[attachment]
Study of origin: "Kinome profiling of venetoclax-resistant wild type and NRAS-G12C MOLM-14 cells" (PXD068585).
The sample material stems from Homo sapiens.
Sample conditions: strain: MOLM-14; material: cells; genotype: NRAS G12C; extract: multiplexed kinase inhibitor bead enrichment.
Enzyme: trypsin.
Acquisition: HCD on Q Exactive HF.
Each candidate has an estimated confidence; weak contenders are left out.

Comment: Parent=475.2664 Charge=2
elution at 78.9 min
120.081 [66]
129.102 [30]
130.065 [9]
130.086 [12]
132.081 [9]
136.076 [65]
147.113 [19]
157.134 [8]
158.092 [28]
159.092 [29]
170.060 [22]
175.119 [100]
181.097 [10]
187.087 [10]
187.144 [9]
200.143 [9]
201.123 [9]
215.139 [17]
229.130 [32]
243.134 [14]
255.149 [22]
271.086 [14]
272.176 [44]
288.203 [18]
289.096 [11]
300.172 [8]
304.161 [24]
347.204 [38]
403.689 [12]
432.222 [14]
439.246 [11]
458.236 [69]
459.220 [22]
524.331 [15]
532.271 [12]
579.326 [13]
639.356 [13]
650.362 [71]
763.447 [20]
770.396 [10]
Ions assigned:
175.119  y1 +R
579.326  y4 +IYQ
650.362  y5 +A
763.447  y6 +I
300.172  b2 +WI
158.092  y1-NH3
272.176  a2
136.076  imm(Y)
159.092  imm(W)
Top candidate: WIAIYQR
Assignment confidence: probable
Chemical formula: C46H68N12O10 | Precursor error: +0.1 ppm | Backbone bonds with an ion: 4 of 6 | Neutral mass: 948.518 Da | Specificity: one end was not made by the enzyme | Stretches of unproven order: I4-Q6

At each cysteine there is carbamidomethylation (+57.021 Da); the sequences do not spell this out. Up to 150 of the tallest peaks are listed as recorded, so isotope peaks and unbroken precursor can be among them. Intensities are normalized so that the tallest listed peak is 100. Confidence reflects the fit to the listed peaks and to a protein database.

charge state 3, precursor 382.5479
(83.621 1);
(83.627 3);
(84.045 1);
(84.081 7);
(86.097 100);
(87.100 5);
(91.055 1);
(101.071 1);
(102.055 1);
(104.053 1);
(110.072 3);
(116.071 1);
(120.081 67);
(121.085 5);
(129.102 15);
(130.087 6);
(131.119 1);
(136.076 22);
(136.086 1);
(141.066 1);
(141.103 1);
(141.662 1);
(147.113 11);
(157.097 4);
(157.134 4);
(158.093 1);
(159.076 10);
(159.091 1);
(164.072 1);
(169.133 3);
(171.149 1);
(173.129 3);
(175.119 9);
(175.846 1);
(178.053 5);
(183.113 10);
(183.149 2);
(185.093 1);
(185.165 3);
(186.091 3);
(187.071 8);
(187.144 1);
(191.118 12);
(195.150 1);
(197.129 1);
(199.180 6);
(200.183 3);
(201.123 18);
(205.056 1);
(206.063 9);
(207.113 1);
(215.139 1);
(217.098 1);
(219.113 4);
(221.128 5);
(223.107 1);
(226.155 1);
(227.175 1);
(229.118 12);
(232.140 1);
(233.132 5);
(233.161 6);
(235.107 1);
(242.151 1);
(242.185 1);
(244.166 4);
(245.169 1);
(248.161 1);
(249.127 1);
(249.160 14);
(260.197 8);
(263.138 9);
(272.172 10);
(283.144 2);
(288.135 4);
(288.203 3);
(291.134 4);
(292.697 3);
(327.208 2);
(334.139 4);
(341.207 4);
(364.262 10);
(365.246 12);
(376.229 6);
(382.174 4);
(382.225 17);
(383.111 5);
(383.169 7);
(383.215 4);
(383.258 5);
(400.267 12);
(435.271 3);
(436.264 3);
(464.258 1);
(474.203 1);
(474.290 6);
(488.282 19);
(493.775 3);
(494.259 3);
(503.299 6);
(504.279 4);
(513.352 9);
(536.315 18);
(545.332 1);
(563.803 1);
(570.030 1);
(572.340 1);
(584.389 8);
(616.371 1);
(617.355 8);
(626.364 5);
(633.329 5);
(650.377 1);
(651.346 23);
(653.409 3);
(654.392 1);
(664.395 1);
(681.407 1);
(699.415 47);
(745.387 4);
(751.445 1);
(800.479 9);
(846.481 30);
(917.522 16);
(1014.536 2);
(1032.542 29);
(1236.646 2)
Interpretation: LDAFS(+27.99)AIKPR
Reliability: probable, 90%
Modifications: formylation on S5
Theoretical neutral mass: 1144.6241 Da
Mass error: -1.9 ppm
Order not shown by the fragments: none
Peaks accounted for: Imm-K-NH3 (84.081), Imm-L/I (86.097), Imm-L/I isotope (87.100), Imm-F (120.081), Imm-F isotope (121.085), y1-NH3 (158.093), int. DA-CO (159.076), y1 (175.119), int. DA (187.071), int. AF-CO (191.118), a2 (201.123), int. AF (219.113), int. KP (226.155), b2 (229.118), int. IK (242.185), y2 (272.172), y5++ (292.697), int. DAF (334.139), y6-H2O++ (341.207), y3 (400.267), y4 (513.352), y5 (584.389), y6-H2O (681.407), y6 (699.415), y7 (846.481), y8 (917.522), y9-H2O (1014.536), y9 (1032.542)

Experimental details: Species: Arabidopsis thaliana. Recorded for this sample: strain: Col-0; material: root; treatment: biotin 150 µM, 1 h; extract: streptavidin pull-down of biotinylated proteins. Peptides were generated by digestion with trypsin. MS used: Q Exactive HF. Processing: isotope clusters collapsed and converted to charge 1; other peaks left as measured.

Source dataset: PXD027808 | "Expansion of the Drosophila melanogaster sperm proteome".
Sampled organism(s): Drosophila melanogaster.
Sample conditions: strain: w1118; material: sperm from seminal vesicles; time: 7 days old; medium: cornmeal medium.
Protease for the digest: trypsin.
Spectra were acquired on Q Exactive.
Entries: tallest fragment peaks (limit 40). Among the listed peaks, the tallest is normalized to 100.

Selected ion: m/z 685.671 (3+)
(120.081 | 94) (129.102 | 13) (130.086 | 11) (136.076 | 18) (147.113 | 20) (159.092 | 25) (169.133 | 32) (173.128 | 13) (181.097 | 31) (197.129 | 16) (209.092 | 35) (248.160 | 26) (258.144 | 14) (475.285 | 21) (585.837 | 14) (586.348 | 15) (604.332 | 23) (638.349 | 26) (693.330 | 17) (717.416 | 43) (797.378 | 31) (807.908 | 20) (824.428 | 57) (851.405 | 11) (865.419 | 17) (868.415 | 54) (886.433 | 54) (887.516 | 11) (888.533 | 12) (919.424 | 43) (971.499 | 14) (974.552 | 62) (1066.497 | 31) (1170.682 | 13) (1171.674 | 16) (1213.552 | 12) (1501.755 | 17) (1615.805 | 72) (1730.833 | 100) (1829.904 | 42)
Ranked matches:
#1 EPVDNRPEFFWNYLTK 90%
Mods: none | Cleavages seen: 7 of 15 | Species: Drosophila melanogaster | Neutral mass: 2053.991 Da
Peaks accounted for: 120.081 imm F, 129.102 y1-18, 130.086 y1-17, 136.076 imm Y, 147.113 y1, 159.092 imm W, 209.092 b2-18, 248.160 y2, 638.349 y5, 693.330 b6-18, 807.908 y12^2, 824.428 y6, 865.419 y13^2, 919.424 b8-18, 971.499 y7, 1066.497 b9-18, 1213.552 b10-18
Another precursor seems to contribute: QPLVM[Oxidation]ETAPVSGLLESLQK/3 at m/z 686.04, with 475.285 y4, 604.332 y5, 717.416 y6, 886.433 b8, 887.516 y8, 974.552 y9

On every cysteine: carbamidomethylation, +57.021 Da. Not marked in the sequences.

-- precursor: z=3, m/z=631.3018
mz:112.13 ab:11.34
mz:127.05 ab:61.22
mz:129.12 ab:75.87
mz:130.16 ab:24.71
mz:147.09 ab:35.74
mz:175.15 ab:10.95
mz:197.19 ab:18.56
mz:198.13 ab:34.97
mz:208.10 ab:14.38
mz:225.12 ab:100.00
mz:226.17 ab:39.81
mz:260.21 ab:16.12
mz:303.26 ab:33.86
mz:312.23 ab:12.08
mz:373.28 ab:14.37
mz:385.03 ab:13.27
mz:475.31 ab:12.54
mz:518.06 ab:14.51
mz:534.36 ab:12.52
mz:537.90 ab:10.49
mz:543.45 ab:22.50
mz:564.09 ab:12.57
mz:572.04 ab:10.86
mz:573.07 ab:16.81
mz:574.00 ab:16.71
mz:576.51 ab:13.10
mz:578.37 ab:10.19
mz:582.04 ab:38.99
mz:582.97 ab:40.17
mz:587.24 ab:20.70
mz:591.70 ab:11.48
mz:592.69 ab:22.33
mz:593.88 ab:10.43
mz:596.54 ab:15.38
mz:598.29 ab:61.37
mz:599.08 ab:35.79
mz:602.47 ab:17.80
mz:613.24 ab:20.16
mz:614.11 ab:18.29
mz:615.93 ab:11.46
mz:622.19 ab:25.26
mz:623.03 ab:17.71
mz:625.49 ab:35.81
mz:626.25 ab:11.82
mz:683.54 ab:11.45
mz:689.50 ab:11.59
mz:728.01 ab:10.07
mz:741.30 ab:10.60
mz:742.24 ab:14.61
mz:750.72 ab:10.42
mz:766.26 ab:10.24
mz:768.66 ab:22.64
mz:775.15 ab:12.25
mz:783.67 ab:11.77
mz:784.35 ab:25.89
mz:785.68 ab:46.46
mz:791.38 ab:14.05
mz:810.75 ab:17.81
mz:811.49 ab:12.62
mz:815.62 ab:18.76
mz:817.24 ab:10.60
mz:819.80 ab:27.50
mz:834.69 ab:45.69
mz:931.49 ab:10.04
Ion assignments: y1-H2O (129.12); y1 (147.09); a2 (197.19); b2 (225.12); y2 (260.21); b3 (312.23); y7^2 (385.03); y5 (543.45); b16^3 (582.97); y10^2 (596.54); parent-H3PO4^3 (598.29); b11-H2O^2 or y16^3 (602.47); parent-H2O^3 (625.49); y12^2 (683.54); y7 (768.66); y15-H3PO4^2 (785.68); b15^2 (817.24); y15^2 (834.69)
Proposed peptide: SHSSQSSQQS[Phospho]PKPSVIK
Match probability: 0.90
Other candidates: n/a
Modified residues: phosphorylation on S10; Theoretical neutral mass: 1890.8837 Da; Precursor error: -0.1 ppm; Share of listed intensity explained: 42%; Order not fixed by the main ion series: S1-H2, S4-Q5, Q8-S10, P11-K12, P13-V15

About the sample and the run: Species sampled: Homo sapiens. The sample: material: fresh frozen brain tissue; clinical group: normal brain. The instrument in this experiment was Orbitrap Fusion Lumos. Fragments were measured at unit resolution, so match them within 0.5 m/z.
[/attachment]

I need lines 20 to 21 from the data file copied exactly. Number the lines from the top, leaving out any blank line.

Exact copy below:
175.119 [100]
181.097 [10]